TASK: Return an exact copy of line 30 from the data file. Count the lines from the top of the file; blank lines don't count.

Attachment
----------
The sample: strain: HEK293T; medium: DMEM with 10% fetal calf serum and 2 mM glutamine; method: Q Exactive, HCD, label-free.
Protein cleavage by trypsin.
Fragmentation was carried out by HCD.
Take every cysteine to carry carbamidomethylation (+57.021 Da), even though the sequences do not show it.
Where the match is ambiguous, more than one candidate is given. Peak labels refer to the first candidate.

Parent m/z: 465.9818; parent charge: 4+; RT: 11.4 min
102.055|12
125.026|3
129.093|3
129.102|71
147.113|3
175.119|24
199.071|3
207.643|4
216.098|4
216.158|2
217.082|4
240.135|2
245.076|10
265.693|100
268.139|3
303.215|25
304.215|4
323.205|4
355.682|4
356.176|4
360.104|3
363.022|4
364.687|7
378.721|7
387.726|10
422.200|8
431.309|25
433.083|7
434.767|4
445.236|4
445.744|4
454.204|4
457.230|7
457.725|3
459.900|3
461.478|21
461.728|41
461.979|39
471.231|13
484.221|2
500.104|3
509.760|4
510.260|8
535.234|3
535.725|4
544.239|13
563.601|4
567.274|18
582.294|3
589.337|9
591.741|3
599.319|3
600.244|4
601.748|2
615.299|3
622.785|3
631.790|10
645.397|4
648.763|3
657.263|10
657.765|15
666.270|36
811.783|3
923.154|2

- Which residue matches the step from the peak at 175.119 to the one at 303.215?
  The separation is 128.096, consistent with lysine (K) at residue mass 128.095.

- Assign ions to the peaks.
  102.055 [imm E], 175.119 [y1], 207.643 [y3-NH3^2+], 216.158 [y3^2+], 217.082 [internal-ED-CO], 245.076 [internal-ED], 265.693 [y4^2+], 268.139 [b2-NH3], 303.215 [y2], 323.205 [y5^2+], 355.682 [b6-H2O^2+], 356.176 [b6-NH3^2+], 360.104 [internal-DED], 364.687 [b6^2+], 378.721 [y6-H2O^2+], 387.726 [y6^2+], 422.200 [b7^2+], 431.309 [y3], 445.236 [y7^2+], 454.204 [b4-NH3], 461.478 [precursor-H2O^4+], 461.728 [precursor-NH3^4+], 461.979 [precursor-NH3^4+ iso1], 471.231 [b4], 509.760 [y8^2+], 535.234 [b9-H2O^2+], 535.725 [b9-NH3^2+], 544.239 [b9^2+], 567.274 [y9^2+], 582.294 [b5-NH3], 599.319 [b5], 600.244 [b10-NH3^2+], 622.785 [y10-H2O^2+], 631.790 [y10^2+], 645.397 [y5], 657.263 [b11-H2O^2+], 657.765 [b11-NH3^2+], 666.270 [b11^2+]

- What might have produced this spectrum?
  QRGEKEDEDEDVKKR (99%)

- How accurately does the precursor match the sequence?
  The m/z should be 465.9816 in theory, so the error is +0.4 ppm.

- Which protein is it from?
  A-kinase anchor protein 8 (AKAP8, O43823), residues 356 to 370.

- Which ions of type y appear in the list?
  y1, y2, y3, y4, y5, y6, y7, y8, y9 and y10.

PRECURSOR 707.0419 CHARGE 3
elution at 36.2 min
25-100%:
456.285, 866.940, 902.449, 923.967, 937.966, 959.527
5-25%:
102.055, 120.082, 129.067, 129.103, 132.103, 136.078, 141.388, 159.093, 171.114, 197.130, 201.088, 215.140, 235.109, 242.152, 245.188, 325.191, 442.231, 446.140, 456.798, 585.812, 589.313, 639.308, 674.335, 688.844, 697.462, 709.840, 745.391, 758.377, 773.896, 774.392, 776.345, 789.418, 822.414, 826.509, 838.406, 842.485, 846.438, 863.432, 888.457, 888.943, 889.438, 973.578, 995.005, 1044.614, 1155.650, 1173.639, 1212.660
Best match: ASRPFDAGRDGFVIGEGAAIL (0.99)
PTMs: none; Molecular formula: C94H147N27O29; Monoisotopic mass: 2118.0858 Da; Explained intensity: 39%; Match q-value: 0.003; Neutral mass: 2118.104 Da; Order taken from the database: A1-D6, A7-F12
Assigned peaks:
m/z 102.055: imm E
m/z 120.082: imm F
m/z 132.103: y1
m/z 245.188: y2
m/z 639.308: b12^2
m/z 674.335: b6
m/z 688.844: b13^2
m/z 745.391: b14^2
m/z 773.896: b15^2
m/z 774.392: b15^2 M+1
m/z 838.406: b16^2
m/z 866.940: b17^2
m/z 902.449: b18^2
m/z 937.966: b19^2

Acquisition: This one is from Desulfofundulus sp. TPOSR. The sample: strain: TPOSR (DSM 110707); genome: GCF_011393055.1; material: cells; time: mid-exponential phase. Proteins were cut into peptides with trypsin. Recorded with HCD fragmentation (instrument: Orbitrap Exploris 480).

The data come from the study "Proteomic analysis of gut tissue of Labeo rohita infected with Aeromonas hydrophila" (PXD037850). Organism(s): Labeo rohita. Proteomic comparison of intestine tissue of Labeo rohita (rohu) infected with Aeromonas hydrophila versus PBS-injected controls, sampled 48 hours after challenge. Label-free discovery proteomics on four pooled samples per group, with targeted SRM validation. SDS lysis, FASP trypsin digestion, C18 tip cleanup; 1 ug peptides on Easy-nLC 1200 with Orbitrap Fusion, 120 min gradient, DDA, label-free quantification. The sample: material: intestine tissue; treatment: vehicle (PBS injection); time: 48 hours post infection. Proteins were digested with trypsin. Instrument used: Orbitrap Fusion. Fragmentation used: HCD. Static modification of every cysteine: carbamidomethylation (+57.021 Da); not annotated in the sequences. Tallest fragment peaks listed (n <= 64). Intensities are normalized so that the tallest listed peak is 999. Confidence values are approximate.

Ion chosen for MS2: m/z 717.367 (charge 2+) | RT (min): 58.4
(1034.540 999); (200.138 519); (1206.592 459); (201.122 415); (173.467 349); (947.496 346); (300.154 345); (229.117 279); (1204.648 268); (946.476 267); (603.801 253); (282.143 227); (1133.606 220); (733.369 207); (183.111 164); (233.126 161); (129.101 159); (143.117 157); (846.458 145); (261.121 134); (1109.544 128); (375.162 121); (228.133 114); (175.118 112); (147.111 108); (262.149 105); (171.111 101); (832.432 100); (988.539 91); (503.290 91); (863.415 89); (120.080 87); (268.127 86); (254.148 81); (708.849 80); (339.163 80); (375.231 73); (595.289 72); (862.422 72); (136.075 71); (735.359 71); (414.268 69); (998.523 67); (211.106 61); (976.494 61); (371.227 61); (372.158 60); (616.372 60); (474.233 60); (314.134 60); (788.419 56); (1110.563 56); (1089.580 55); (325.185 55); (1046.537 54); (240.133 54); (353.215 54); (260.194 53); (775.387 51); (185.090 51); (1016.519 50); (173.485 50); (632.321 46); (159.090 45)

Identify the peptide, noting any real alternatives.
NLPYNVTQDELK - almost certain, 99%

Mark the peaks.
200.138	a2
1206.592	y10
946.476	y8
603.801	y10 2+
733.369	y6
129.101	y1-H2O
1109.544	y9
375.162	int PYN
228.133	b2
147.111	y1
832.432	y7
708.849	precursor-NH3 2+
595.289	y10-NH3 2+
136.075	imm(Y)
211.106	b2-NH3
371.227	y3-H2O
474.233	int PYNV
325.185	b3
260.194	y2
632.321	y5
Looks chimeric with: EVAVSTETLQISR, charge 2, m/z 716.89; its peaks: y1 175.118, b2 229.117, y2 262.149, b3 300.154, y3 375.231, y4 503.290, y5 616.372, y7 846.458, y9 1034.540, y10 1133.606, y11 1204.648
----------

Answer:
378.721|7